Facebook passed the billion user a day mark recently, prompting some pundits to talk about how it was a walled garden that was focused on owning the internet, and others (in Russia) to talk about it as an evil force.
Not for me. Let me tell you why.
In 1998 I met an Apple alum from India, Anil Srivastava, at a conference at Stanford. The internet was relatively new, and he and his Israeli partner Anat Bernstein-Reich had started a company called AcrossWorld. They didn’t have a product, but they had a vision — to connect the world. I leapt at that vision, thinking as they did that connecting the world might produce world peace. Anil thought that connection came from laying cable under the oceans. I worked with them for three years because I believed.
Anil and Anat could never raise the money to make their vision real, but the infrastructure did get built by others. Although their company failed, their vision didn’t. The physical connection happened.
In 2006 I was Robert Scoble’s “date” at a VC gathering in Phoenix. A young man was standing in front of the pool. He was talking to Bill Tai about his startup, Facebook, and how fast it was growing. I had heard of Facebook, but I knew you had to have a university address to use it. I asked him when I could log in, and he told me he had just opened it up to everyone because he wanted to connect the world. He probably doesn’t even remember this, but I laughingly told him I wanted to be the oldest person on Facebook and he laughed back and said I wouldn’t be for long.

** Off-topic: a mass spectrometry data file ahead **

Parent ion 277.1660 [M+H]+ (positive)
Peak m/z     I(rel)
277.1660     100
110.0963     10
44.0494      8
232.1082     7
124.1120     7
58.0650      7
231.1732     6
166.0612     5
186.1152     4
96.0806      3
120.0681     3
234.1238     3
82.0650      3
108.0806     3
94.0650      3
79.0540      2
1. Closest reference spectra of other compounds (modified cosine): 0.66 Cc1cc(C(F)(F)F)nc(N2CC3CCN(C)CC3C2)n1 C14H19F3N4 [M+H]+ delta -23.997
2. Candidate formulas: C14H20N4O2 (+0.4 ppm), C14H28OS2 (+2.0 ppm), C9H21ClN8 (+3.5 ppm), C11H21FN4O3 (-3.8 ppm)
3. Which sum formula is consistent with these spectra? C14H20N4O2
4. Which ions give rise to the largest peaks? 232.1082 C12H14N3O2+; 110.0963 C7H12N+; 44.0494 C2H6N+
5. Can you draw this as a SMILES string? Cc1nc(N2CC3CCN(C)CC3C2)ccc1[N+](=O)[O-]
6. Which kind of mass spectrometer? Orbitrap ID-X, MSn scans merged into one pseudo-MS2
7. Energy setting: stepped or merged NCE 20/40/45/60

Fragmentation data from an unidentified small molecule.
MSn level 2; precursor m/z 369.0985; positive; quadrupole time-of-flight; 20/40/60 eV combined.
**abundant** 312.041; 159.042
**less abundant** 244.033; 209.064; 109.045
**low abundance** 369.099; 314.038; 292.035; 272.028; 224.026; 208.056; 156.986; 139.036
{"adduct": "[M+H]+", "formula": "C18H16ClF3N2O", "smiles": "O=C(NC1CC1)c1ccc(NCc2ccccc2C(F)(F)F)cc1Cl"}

I ran home and signed up. Mark Zuckerberg’s vision was the same as Anil Srivastava’s. He wanted to connect the world. That was enough for me. Remember, all my life I’ve been a communicator, and as a communicator I believe that better communication can be world-changing.
So when people criticize Facebook, as many do, and talk about how Mark just wants to make more money (he’s giving it away almost as fast as he makes it) or gather more data, or sell more advertising, or control more information — I feel compelled to come to his defense. If he didn’t have a dream, the dream of connecting the world, he would have “exited” a long time ago, not kept control of the company. He has kept control for a reason.
Goddamn it, what do you all expect from him. He has a big dream. Those ads you see? He has to fund Facebook somehow, and the bottom of the pyramid can’t afford to pay for it, while the top feels entitled to free content. That data he collects? It’s useful to everyone, not just advertisers or the NSA.
So don’t be so quick to piss on Mark Zuckerberg and Facebook, people. He is connecting the world in the best way he knows how. He’s my hero, because I believe that he believes connecting the world will somehow save the planet.
And we also share a birthday.